MICKEY TIN TOYS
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All Photographs and Copy are Coryright MEL BIRNKRANT
Some of the imagery is Copyright The Walt Disney Company
Greetings from
THE MEL BIRNKRANT COLLECTION
A Guided Tour of
 
 
 

      
  So, I filed what he said away, and it didn’t cross mind again for several years, until the first Kennedy Airport International Toy Show took place in the mid-70s.  There were dealers there from Europe, and Oh My God!  That changed Everything!  Suddenly, my interest was renewed!  And yes, there were Tin Toys too!  The opening of the doors to Europe, more than any other factor, accounts for the fact that I continued collecting Mickey.

         
The Airport shows, three times a year, were soon joined by an even bigger show, in Atlantic City, twice a year, and there were European sellers there!   Suddenly, it was a whole new World!  The Comic Character toys that were made in Europe were often more exciting and creative than much of what had been made here.  I soon developed relationships with the leading European dealers, one or more in every country.  As a collector, my secret weapon was discretion, and my ability to keep a secret.  Thus, a dealer had nothing to lose by showing me things first, and so it was, from secret meetings, often, days before the shows began, that my collection grew.

         
Collectors across the country, who didn’t live near New York or Atlantic City, were at a distinct disadvantage.  My friend John Fawcett, for example, due to his teaching schedule, could not attend these shows.  Not that he would have, anyway.  Brimfield, alone, and running wanted ads in antique papers, no longer made one competitive, in terms of growing a collection.  Although, foreign Felix and Mickey toys were suddenly washing up on America’s shores in droves,  I and a few others, kept the beach well combed.  John shifted his main interests to collecting the Lone Ranger, who was American grown!

         
One of the first tin toys to appear, over here, was the Distler Mickey Hurdy-Gurdy.  The first was ballyhooed by its boastful new owner as the Find of the Century.  It was a total wreck.  And for a tail, Mickey had a shoelace.  No one, at that time, even realized that there was supposed to be a Minnie.  Then a complete one appeared in an auction at Sotheby’s, in London.  My friend, Chet Murayama bought it, at a record setting price, and the rat race was on!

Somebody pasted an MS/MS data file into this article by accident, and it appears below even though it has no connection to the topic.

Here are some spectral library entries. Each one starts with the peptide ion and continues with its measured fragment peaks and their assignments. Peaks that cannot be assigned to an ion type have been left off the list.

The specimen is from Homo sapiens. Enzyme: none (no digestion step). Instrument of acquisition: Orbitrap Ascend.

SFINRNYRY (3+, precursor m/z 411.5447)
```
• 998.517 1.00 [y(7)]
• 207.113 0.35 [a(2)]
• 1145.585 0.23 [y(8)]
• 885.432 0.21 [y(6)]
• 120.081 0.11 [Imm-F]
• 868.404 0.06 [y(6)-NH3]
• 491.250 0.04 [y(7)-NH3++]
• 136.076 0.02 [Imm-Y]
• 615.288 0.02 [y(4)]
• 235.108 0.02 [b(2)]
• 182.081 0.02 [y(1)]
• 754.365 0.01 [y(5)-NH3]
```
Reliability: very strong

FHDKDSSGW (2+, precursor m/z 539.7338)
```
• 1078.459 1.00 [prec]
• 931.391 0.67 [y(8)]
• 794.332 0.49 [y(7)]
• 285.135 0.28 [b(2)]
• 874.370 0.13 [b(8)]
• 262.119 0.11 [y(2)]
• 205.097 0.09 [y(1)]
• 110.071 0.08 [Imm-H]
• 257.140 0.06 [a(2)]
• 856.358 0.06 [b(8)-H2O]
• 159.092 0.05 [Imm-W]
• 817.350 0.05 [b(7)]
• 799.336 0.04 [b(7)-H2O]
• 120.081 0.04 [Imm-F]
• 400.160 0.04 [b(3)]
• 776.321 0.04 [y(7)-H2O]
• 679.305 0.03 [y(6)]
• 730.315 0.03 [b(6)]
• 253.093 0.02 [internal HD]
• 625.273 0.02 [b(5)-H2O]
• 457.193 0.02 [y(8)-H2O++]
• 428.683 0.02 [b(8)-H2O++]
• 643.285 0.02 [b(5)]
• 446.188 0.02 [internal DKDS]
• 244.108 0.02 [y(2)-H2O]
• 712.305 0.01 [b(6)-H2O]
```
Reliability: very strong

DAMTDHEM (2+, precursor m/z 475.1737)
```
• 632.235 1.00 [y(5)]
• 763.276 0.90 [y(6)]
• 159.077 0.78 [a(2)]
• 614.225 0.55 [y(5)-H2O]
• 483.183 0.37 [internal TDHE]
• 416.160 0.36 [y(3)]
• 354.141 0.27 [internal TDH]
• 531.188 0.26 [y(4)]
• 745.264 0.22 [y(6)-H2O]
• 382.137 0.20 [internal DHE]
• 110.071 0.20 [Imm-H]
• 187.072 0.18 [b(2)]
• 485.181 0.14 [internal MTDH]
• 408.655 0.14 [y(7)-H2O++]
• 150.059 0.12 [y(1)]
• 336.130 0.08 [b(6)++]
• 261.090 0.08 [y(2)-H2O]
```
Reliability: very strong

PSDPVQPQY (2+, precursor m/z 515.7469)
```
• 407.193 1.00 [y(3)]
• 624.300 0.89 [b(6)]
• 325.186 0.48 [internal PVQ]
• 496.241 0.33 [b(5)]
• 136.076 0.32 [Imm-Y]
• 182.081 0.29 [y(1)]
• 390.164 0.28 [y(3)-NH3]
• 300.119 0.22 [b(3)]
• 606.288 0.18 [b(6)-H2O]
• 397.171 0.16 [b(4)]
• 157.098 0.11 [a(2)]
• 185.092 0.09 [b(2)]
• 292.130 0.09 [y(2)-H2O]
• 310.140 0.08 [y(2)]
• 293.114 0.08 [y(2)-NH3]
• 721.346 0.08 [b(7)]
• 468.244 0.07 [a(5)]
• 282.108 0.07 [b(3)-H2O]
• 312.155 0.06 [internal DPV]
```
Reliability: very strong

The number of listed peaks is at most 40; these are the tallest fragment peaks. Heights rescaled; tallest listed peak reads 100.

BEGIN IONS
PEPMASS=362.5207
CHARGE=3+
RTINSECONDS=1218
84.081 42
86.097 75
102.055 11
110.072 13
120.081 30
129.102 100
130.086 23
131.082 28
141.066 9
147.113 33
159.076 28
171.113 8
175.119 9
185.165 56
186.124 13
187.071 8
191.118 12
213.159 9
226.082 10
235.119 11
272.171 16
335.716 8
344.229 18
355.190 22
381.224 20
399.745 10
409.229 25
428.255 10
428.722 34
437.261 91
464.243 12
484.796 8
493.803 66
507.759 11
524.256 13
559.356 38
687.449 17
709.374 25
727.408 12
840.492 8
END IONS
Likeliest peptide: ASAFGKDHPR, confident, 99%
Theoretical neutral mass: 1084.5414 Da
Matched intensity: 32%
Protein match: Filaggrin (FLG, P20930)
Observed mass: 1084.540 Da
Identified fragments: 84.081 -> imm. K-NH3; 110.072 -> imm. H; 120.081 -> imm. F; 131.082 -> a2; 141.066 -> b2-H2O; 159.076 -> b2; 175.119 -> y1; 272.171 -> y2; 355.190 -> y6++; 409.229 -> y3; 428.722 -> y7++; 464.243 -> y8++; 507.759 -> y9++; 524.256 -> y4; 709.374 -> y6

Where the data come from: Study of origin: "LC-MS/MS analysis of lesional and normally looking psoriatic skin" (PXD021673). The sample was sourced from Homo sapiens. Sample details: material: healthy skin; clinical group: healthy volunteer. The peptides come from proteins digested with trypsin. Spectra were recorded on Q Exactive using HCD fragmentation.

One after another, more Hurdy-Gurdies appeared in a various states of disrepair.  Many had an arm replaced.  A few had a Minnie there.  She was rare.  That is, until someone I won’t name had a flock of phony Minnies made.  I’m afraid I spoiled his game, when I recognized its’ illegitimacy in a heartbeat.  He quickly  maintained they were not intended to decieve, and changed his tune, and the price too!  Somehow, in all this mouse confusion, I ended up with two Hurdy-Gurdies.  I kept the better of the two, and passed the other on to Harry K.  Eventually, several with original boxes appeared at auction.  “Too rich for my blood”, as my Mother used to say.
        I remember the very moment, standing on the field at Brimfield, when I heard something so exciting that I thought the teller of this news was lying.  I had been collecting Mickey avidly for many years, and thought I knew a lot about him.  Some fellow collectors, too, believed that I knew more than many about what Mickey things were made.  It’s true that I had studied the Kay Kamen Catalogues, gone to Disney Licensing, in NYC, to photograph them, long before they were generally known, and committed every page to both film and memory.